Retired nurse Gloria Allen didn’t set out to be the Miss Manners for lesbian, gay, bisexual and transgender youths in Chicago. While visiting a center that caters to homeless young people in the Windy City six or seven years ago, she saw a need.

“These kids were coming in off the street and cutting up so bad, I couldn’t believe it,” Allen, 70, said by phone. “I thought they could benefit from instruction in manners, etiquette and dress.”

Allen launched a charm school in Chicago’s historic, gay-friendly Boystown neighborhood. The class caught the eye of a Chicago Tribune columnist whose story inspired the artistic director of Northlight Theatre to commission a play — Philip Dawkins’ “Charm,” which premiered last fall in Chicago and opens Friday at Mixed Blood Theatre.

The theater field often is a lagging indicator of cultural changes, but “Charm” truly reflects the zeitgeist. The Twin Cities production is also noteworthy for its cast. Mixed Blood has cast five transgender actors — a fact that may go unremarked in the future but that the theater proudly trumpets today.

“We cast nationally for this show and we’ve built a database for transgender actors since, as you can imagine, they don’t get that much work,” said director Addie Gorlin.

“Charm” is essentially a teacher-student story, like “Stand and Deliver” or “Dead Poets Society.” There’s a tug-of-war in the classroom, with the instructor learning from those she’s trying to teach.

Allen said that sums up her experience.

“Many of the young people get kicked out of their homes just for being who they are,” she said. “They come from horrific situations.”

Some challenged the need for charm lessons. Her response: The class might not eliminate their trauma, but it could help them navigate the world.

“I’ve walked in their shoes, being gay and transgender,” said Allen, who was born in Bowling Green, Ky., and reared in Chicago. “You go out to work or to school, and people in the so-called heterosexual world just hate you. They would throw bottles at you, beat you up and worse. I’ve lost so many friends.”

Playwright Dawkins, who is white and gay, was at first nervous about taking on a story with a black transsexual protagonist in Chicago, a city riven by historic divides. Then he had a phone conversation with Allen, who is called Mama by students and friends alike.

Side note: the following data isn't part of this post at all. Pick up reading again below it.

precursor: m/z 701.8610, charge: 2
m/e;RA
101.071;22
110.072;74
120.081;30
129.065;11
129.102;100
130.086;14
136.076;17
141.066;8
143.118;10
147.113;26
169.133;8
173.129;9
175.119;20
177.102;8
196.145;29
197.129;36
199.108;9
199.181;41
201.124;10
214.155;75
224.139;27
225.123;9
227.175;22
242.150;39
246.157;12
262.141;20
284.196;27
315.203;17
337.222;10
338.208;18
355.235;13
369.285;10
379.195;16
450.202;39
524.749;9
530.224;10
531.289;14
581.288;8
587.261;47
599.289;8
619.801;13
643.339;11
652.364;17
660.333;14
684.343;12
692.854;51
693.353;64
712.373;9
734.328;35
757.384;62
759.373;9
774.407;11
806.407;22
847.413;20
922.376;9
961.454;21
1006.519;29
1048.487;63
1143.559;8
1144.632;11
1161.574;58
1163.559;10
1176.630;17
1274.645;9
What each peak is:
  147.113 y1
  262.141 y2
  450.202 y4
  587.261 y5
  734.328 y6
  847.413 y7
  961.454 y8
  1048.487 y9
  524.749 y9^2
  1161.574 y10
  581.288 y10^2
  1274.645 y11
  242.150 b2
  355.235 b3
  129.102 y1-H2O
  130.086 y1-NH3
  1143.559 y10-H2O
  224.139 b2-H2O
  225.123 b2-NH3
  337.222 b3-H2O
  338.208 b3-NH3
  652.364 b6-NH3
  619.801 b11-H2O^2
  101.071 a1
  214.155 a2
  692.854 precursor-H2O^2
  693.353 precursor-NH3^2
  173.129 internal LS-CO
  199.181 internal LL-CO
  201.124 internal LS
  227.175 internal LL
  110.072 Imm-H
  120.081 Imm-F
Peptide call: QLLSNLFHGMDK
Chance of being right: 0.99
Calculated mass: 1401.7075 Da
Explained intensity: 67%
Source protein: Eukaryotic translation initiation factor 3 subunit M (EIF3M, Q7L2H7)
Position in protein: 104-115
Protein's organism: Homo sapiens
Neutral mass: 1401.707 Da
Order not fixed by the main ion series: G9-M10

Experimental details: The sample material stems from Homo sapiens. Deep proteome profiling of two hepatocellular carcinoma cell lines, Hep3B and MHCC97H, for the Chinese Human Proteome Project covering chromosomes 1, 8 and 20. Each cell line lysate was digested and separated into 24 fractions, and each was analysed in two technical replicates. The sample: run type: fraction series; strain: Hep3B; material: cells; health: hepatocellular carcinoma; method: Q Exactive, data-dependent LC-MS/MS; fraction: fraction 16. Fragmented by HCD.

“I knew immediately that this woman is someone I wanted to spend a lot of time with,” he said. “Mama was immediately gracious but more than that, it felt right.”

Dawkins spent six months going to her classes, often twice at week, at Chicago’s Center on Halsted. He was struck by the frequency of homelessness among the young people in the class.

“Those of us who are fed by popular images about what a person experiencing homelessness looks like have no idea,” he said. “It’s as diverse as the rest of society. Some of the participants were going through re-entry into society after coming out of the prison system. Others had been forcibly kicked out of their homes. The struggle to find safe space is never-ending.”

Given their day-to-day-struggles, he said, “the thing that Gloria created sounds on the surface incongruous — an etiquette class for people experiencing homelessness — but it makes sense. Etiquette is about creating space where everyone is invited. When engaged properly, etiquette is the basis of creating a safe, welcoming environment for all.”

Honor and validation

Dawkins said the class discussions he captured in the play were not just about manners, but about creating community, offering life lessons and drawing people out of their sense of isolation.

“Gloria recognizes that it’s not right that this society judges you on appearance, but that you might as well give yourself the benefit of being judged as beautiful on sight,” said Dawkins. “An outfit that might be good for the Pride Parade might not be good for a job interview.”

He also tried to reflect the humor he observed.

“If you’re experiencing homelessness or ill health, what are the things you do have? Humor. Your brain. Your identity. Laughter is therapeutic.”

While the play is fictional, Allen recognizes herself and many of her students in the composite characters. “When I saw the production here in Chicago, it was an out-of-body experience.”

The lesson of the show sticks with her, especially when she encounters rude young people of any stripe.

“They just needed someone to stand up for them, to extend a helping hand and to give them the love they need to be given,” she said. “A good ear means a lot to a person. Just listening is a way of honoring them and validating their lives. Sometimes that means the world.”